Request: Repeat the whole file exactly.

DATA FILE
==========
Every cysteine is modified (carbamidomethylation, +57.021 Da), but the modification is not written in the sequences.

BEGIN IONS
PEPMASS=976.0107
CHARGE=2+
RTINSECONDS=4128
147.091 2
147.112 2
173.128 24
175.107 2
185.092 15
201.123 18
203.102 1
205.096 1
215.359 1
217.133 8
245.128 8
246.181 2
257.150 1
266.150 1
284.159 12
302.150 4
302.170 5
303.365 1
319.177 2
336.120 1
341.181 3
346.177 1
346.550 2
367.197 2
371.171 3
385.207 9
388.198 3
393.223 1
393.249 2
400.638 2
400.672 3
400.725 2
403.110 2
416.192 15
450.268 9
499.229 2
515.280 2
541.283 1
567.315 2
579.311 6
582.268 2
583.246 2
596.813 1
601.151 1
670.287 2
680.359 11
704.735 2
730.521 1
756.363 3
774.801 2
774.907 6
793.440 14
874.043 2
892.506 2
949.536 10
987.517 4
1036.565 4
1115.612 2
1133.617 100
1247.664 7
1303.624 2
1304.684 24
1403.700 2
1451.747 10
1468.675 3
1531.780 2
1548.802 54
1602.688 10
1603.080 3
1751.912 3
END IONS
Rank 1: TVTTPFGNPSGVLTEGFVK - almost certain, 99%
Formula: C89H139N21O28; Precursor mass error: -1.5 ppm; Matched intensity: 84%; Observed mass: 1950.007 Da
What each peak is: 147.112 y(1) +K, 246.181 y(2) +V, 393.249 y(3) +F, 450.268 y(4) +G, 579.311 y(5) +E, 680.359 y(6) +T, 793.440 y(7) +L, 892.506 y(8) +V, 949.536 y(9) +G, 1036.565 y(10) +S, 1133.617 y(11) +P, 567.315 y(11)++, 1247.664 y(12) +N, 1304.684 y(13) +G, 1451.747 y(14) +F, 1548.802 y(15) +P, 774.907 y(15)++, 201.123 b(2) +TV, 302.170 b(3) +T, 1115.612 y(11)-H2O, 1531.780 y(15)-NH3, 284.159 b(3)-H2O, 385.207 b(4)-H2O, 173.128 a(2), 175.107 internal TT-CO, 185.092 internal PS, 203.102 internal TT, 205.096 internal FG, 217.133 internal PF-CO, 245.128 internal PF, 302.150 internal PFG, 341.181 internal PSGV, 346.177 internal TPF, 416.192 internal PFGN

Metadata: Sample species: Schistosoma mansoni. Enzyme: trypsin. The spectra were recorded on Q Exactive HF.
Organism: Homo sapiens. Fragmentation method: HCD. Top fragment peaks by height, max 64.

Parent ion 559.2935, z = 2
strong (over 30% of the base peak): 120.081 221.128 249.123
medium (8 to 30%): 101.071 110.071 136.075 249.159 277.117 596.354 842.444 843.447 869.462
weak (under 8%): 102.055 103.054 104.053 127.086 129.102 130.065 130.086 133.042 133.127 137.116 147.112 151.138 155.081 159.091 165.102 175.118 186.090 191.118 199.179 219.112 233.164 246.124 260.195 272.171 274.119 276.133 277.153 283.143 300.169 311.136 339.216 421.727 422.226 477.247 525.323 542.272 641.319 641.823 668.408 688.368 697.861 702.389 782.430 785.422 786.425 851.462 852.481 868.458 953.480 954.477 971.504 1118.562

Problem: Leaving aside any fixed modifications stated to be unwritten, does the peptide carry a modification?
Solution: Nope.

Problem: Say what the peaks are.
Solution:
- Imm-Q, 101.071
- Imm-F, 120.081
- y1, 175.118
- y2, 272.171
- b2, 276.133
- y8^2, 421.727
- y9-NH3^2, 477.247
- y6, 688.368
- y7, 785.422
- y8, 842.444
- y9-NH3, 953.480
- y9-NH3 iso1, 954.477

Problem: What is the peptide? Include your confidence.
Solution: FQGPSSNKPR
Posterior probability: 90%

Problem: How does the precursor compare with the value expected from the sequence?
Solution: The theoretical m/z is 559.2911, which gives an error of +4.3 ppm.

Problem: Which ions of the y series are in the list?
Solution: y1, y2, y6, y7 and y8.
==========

Every cysteine is modified (carbamidomethylation, +57.021 Da), but the modification is not written in the sequences.

BEGIN IONS
PEPMASS=976.0107
CHARGE=2+
RTINSECONDS=4128
147.091 2
147.112 2
173.128 24
175.107 2
185.092 15
201.123 18
203.102 1
205.096 1
215.359 1
217.133 8
245.128 8
246.181 2
257.150 1
266.150 1
284.159 12
302.150 4
302.170 5
303.365 1
319.177 2
336.120 1
341.181 3
346.177 1
346.550 2
367.197 2
371.171 3
385.207 9
388.198 3
393.223 1
393.249 2
400.638 2
400.672 3
400.725 2
403.110 2
416.192 15
450.268 9
499.229 2
515.280 2
541.283 1
567.315 2
579.311 6
582.268 2
583.246 2
596.813 1
601.151 1
670.287 2
680.359 11
704.735 2
730.521 1
756.363 3
774.801 2
774.907 6
793.440 14
874.043 2
892.506 2
949.536 10
987.517 4
1036.565 4
1115.612 2
1133.617 100
1247.664 7
1303.624 2
1304.684 24
1403.700 2
1451.747 10
1468.675 3
1531.780 2
1548.802 54
1602.688 10
1603.080 3
1751.912 3
END IONS
Rank 1: TVTTPFGNPSGVLTEGFVK - almost certain, 99%
Formula: C89H139N21O28; Precursor mass error: -1.5 ppm; Matched intensity: 84%; Observed mass: 1950.007 Da
What each peak is: 147.112 y(1) +K, 246.181 y(2) +V, 393.249 y(3) +F, 450.268 y(4) +G, 579.311 y(5) +E, 680.359 y(6) +T, 793.440 y(7) +L, 892.506 y(8) +V, 949.536 y(9) +G, 1036.565 y(10) +S, 1133.617 y(11) +P, 567.315 y(11)++, 1247.664 y(12) +N, 1304.684 y(13) +G, 1451.747 y(14) +F, 1548.802 y(15) +P, 774.907 y(15)++, 201.123 b(2) +TV, 302.170 b(3) +T, 1115.612 y(11)-H2O, 1531.780 y(15)-NH3, 284.159 b(3)-H2O, 385.207 b(4)-H2O, 173.128 a(2), 175.107 internal TT-CO, 185.092 internal PS, 203.102 internal TT, 205.096 internal FG, 217.133 internal PF-CO, 245.128 internal PF, 302.150 internal PFG, 341.181 internal PSGV, 346.177 internal TPF, 416.192 internal PFGN

Metadata: Sample species: Schistosoma mansoni. Enzyme: trypsin. The spectra were recorded on Q Exactive HF.
Organism: Homo sapiens. Fragmentation method: HCD. Top fragment peaks by height, max 64.

Parent ion 559.2935, z = 2
strong (over 30% of the base peak): 120.081 221.128 249.123
medium (8 to 30%): 101.071 110.071 136.075 249.159 277.117 596.354 842.444 843.447 869.462
weak (under 8%): 102.055 103.054 104.053 127.086 129.102 130.065 130.086 133.042 133.127 137.116 147.112 151.138 155.081 159.091 165.102 175.118 186.090 191.118 199.179 219.112 233.164 246.124 260.195 272.171 274.119 276.133 277.153 283.143 300.169 311.136 339.216 421.727 422.226 477.247 525.323 542.272 641.319 641.823 668.408 688.368 697.861 702.389 782.430 785.422 786.425 851.462 852.481 868.458 953.480 954.477 971.504 1118.562

Problem: Leaving aside any fixed modifications stated to be unwritten, does the peptide carry a modification?
Solution: Nope.

Problem: Say what the peaks are.
Solution:
- Imm-Q, 101.071
- Imm-F, 120.081
- y1, 175.118
- y2, 272.171
- b2, 276.133
- y8^2, 421.727
- y9-NH3^2, 477.247
- y6, 688.368
- y7, 785.422
- y8, 842.444
- y9-NH3, 953.480
- y9-NH3 iso1, 954.477

Problem: What is the peptide? Include your confidence.
Solution: FQGPSSNKPR
Posterior probability: 90%

Problem: How does the precursor compare with the value expected from the sequence?
Solution: The theoretical m/z is 559.2911, which gives an error of +4.3 ppm.

Problem: Which ions of the y series are in the list?
Solution: y1, y2, y6, y7 and y8.